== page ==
Bold Women in the C-Suite: Marci Kleinsasser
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Bold Women in the C-Suite: Marci Kleinsasser

Bold Women in the C-Suite: Marci Kleinsasser

Name: Marci Kleinsasser

Brands: Budget Blinds, Concrete Craft, Kitchen Tune-Up, Bath Tune-Up, The Tailored Closet, PremierGarage, Aussie Pet Mobile, AdvantaClean, Two Maids (all Home Franchise concepts)

Title: Vice President, Marketing, Franchise Development

Age: 56

Years in franchising: 30

No. of units: Budget Blinds, 1,427; Kitchen Tune-Up, 285; AdvantaClean, 173; PremierGarage, 161;The Tailored Closet, 161; Two Maids, 120; Concrete Craft, 90; Aussie Pet Mobile, 78; Bath Tune-Up, 44

How important is making bold moves in a woman’s path to the C-suite? Bold moves that support company objectives and strategies, that are based mostly on data as well as a little intuition/gut, are important, regardless of whether you are on the path to the C-suite or not. Results are what will get you to the C-suite, or at least get you to the C-suite.

Describe bold moves you’ve made in your career. I believe I have made quite a few bold moves, but a few stand out. 1) Advising the executive team that a supplier partner chosen by the CEO was not working as a best-fit partner, and it was time to make a change. My advice was initially frowned upon, but once the RFP process started and the new partner was identified, hired, onboarded, and provided the desired results, the decision was extremely favorable. 2) Hiring someone whom a boss said they didn’t feel was “the best candidate.” I felt in my gut they were the best fit for the position and team and hired them. They proved to be not only a great fit, but went out and killed it and was promoted within the organization! 3) Walking away from a job offer one might say would have been the path to the C-suite. I strongly believe that purpose and passion are a must-have in life and in your career. If they don’t align, then a job offer, no matter how perfect on the outside, will never be the perfect fit for you. This particular offer was not perfect for me. Making this difficult decision was tough, and bold.

How did you envision those moves changing the brand you were with? For the first two above, I envisioned those moves improving results and helping our brand(s) exceed our goals. The first move changed our brand at the time after building a new partner relationship. The partner brought an entirely new level of care, creativity, and innovation to our brand, ultimately resulting in double-digit unit growth and exponential sales. The second move brought an increased amount of work and level of performance that resulted in improved franchisee satisfaction and results, improved brand validation, and growth. And the third mentioned above, well, I am where I am supposed to be, so personally it may have changed my “personal brand” for the best.

Which turned out how you expected? Which did not? Why? Changing partners is never simple. Add to that the personal relationship the existing partner had with the CEO, and I fully expected a bumpy transition. The move for change turned out better than expected because I was able to provide clear expectations, timelines, and deliverables to our leadership team, our outgoing and incoming partners, and our franchisees. Overcommunicating, checking in at key milestones along the way and asking how we were doing, and celebrating wins were keys to success and why the move turned out better than expected.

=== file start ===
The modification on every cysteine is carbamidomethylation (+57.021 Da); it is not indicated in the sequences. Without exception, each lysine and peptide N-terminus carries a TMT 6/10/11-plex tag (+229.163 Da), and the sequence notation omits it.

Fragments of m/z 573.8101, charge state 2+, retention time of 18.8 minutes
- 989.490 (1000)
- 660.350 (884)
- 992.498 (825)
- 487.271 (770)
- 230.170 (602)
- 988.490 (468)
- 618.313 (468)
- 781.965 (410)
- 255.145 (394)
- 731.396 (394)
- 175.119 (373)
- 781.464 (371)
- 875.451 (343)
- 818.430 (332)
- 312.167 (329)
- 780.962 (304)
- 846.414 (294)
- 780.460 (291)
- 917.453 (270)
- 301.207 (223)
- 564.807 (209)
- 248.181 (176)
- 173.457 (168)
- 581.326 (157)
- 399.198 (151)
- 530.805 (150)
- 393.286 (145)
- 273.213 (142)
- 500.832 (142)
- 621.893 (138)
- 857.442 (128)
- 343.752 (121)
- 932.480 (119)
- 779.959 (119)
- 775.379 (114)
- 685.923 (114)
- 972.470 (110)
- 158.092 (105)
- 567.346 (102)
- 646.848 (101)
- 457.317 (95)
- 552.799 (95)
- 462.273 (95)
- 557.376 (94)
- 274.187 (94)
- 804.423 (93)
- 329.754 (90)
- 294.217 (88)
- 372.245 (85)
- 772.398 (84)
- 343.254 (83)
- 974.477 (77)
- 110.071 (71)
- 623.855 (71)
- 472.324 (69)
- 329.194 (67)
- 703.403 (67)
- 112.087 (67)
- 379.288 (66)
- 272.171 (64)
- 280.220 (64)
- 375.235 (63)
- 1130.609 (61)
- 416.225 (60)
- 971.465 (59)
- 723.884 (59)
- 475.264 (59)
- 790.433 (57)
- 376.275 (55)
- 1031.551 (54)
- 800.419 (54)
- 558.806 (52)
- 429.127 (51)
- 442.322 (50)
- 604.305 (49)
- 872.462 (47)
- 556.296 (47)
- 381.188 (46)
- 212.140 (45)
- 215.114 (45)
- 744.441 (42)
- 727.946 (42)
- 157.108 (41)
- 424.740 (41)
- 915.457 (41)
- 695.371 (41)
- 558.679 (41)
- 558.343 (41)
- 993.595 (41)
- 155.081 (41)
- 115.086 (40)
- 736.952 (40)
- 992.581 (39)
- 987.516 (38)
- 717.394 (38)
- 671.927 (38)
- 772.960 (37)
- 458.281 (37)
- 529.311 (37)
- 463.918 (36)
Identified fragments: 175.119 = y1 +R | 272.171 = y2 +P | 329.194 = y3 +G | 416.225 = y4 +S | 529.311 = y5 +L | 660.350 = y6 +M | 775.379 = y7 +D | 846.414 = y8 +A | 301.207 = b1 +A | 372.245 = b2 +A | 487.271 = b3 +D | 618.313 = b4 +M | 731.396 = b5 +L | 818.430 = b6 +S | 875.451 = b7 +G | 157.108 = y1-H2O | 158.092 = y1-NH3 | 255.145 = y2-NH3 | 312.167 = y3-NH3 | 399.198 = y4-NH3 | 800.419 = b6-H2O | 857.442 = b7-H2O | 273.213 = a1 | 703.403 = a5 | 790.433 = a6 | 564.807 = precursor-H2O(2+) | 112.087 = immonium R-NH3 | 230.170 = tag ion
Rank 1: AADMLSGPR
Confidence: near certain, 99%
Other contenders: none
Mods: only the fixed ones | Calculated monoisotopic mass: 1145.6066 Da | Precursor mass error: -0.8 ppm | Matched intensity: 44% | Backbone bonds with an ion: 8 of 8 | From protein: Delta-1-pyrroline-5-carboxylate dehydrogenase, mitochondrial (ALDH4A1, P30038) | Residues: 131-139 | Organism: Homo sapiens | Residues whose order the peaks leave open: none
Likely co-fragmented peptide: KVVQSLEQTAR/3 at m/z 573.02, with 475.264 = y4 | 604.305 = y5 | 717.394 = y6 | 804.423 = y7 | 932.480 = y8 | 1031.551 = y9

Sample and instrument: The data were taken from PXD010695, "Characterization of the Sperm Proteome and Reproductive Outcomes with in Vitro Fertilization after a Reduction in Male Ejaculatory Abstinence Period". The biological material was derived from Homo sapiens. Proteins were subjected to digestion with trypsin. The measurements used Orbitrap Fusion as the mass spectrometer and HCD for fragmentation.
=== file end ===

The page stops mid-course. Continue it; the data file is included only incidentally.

What motivates you as a leader? Helping others achieve their goals motivates me and inspires me to continue to lead and contribute to the future of the brands I am fortunate to lead. I am also motivated by the team around me who show such passion, dedication, and heart every day. Our team wants to grow our brands, ensure that the franchise owners that join our family are served in the best way possible, and have the tools they need to serve their customers.

What are some ways women leaders in franchising can drive change? 1) Invest in yourself—never stop learning! 2) Don’t be afraid to ask for a seat at the table. 3) Get involved. Join your local Women’s Franchise Network, IFA committees, or any franchising networking group where you can learn and give back, too.

What role has mentoring played in your career? How did you meet your mentors? Mentoring has played a huge role in my career and, quite frankly, my life. My dad was my #1 mentor and showed me work ethic. He was a business owner and a franchise owner. Most of my mentors have been former bosses or leaders I admired, and I didn’t hesitate to ask questions or advice from them.

What is one of the toughest decisions you’ve had to make, and how did it affect your life? It was during a company downsizing. I had to decide who on my team to lay off, which is never an easy task. I had built what I thought was a dynamite team, and choosing who and how to break up a tight-knit group was heartbreaking and difficult. As a leader, I had to put my personal feelings aside and make the decision swiftly and confidently, and with compassion. Once the decision was made, the only thing left to do was move forward.

If you could do it all over again, knowing what you know now, what would you do differently? Not too much, everything I’ve done has all been a learning experience to get me to today. If I had to do something different, I would speak up sooner about something that does not look or feel right or ask for something that I want.

What advice do you have for aspiring female leaders? Do what makes you happy, and then do that thing with all you have. Be humble and kind. Don’t be afraid to ask questions and advocate for yourself. Take the time to invest in yourself—build knowledge and build your network. Last, don’t forget how important mental and physical health are to your personal life and career progression.

Published: April 17th, 2023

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